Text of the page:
“The big push is to get the agency contract labor costs out,” said Suzie Desai, senior director at S&P Global Ratings.
Some of the nation’s most recognized health systems were dragged into the red last year, weighed down by increased labor costs, including Mass General Brigham, Cleveland Clinic and Intermountain Healthcare.
The shortage is driven in part by burned out nurses who have left the bedside for other positions — or the industry entirely. Providers have had to turn to staffing firms to help fill the gap, with agencies commanding high rates amid demand to fill openings.
Hospitals are not the only facilities short on workers. Effects of nursing home shortages are rippling throughout the sector. Patient hospital stays are unnecessarily longer as nursing homes struggle to take on more patients without more staff, serving as an added financial burden for hospitals.
Eyes on utilization and commercial enrollment as possible recession looms
Some eonomists are expecting a recession to squeeze the U.S. economy this year and potentially spur job losses.
As a result, insurers may see a dip in enrollment, leading patients to think twice about seeking out healthcare services.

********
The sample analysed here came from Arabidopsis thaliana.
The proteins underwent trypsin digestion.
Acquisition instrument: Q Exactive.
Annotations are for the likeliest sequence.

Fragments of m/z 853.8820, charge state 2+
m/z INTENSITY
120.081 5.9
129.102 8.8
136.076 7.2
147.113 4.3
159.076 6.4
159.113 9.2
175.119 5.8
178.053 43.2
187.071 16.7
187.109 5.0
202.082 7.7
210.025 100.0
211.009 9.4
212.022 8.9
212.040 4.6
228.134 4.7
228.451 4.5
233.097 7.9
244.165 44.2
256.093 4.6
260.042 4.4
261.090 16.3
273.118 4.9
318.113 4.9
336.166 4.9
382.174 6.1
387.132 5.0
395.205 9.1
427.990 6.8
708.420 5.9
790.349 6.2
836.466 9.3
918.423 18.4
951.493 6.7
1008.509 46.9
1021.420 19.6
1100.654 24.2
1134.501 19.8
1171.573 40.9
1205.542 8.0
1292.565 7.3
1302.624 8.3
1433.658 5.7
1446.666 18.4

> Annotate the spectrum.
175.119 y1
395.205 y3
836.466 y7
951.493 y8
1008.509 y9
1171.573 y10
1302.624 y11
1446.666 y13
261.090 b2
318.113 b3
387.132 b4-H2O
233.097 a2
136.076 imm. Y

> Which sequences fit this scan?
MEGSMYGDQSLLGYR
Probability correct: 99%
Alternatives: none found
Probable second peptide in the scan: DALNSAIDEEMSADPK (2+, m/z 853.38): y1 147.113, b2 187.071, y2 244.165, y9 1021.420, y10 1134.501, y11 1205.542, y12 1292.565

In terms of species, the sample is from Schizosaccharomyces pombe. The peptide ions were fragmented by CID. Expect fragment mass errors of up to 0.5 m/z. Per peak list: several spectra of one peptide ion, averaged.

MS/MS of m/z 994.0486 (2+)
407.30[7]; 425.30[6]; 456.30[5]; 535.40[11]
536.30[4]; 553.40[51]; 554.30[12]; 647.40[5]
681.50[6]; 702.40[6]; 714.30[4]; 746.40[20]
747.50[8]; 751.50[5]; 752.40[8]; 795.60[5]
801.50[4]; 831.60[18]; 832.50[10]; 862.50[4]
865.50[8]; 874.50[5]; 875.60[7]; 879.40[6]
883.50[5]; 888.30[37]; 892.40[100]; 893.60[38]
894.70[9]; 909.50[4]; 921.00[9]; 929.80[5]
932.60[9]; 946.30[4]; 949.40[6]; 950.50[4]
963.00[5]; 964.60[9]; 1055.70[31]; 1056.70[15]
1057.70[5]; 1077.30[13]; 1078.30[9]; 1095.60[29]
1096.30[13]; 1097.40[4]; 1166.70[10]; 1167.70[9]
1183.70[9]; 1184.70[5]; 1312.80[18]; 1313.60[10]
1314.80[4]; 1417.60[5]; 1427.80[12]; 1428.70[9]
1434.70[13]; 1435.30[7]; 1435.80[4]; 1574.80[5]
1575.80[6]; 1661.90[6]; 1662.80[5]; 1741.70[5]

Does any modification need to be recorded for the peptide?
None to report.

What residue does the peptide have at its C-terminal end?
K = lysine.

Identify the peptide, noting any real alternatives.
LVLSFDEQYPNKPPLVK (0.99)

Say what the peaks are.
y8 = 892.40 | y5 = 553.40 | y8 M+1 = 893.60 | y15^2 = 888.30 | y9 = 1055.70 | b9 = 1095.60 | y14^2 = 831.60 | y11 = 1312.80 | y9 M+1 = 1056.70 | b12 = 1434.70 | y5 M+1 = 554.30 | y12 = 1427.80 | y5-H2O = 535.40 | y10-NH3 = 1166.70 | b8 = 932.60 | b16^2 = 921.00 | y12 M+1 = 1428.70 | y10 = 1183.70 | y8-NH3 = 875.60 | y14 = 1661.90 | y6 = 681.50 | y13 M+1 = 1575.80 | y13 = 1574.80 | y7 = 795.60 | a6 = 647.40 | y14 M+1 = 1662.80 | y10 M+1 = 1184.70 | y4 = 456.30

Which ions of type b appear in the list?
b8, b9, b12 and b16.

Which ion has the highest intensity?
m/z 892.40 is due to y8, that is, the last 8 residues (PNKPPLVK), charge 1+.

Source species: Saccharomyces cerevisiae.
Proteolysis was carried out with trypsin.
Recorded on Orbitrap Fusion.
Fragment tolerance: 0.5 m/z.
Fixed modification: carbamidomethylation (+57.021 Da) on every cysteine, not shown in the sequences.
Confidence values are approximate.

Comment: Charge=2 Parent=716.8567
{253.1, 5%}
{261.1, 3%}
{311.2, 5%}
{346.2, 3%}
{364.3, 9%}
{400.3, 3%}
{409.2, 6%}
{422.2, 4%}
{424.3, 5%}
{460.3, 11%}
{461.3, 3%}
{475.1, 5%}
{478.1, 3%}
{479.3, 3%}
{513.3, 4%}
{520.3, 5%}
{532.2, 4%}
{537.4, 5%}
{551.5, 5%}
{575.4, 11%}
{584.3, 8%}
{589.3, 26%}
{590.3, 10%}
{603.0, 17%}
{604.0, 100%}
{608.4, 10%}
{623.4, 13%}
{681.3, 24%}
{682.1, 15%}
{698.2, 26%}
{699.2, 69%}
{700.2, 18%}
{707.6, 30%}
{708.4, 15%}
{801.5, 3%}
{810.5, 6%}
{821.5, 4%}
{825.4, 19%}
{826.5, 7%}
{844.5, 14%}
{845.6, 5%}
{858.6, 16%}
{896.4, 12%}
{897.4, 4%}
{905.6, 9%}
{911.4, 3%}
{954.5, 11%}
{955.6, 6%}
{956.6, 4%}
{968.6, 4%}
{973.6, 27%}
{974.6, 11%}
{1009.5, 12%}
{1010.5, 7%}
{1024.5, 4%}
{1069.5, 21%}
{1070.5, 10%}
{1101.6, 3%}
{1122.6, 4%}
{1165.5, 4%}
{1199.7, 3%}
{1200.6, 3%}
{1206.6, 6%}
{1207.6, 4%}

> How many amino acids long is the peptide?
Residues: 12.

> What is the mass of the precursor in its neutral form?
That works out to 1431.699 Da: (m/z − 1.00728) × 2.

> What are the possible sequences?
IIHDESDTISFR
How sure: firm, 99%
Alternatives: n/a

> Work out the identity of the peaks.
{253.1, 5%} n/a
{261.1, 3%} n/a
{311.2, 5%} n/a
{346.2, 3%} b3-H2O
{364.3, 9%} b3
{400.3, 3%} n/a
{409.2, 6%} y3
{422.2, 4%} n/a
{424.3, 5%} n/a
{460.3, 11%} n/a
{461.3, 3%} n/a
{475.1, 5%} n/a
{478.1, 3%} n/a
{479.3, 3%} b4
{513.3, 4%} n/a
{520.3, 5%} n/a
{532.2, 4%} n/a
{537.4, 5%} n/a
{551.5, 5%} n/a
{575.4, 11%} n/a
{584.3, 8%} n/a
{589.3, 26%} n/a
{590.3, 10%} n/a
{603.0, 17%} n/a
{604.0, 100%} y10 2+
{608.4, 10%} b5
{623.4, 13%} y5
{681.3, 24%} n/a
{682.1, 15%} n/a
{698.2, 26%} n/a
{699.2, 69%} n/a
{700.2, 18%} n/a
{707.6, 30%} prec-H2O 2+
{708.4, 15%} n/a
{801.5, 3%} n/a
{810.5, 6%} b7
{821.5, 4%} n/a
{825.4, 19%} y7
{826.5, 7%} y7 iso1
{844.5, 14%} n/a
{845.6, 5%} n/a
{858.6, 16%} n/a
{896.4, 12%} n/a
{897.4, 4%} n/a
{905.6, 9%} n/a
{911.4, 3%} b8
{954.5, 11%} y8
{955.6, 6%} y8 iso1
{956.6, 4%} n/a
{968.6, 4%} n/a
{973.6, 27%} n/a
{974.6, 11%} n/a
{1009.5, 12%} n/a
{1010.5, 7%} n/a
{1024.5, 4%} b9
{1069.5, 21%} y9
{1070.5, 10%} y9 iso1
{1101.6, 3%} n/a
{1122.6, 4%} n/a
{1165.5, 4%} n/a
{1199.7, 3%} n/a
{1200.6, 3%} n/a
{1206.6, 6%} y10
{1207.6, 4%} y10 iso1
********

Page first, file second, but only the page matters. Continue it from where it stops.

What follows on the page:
Health insurance coverage in the U.S. is tightly linked to employment, so job losses could pose a financial headwind for insurers if they result in coverage losses.
Patients may be reluctant to spend money on copays and deductibles for healthcare services as the threat of a recession looms, especially as record-high inflation grabs a larger chunk of American paychecks.
“Healthcare dollars are getting squeezed out of peoples’ budgets,” Jefferies Analyst Brian Tanquilut said.
Consumer confidence will also influence healthcare utilization, he added.
At one of the largest hospital chains, HCA Healthcare, volumes for this year are expected to be lower than historical averages, Tanquilut said.
However, the so-called tridemic — RSV, the flu and COVID-19 — could inflate volumes, especially if outbreaks are more severe.
Medicaid enrollment expected to drop after pandemic protections end
Pandemic protections shielded millions from losing health insurance at the onset of the COVID-19 pandemic.
As a result, enrollment in Medicaid soared, increasing 27% to cover more than 90 million people, with states barred from removing people from the program due to the public health emergency.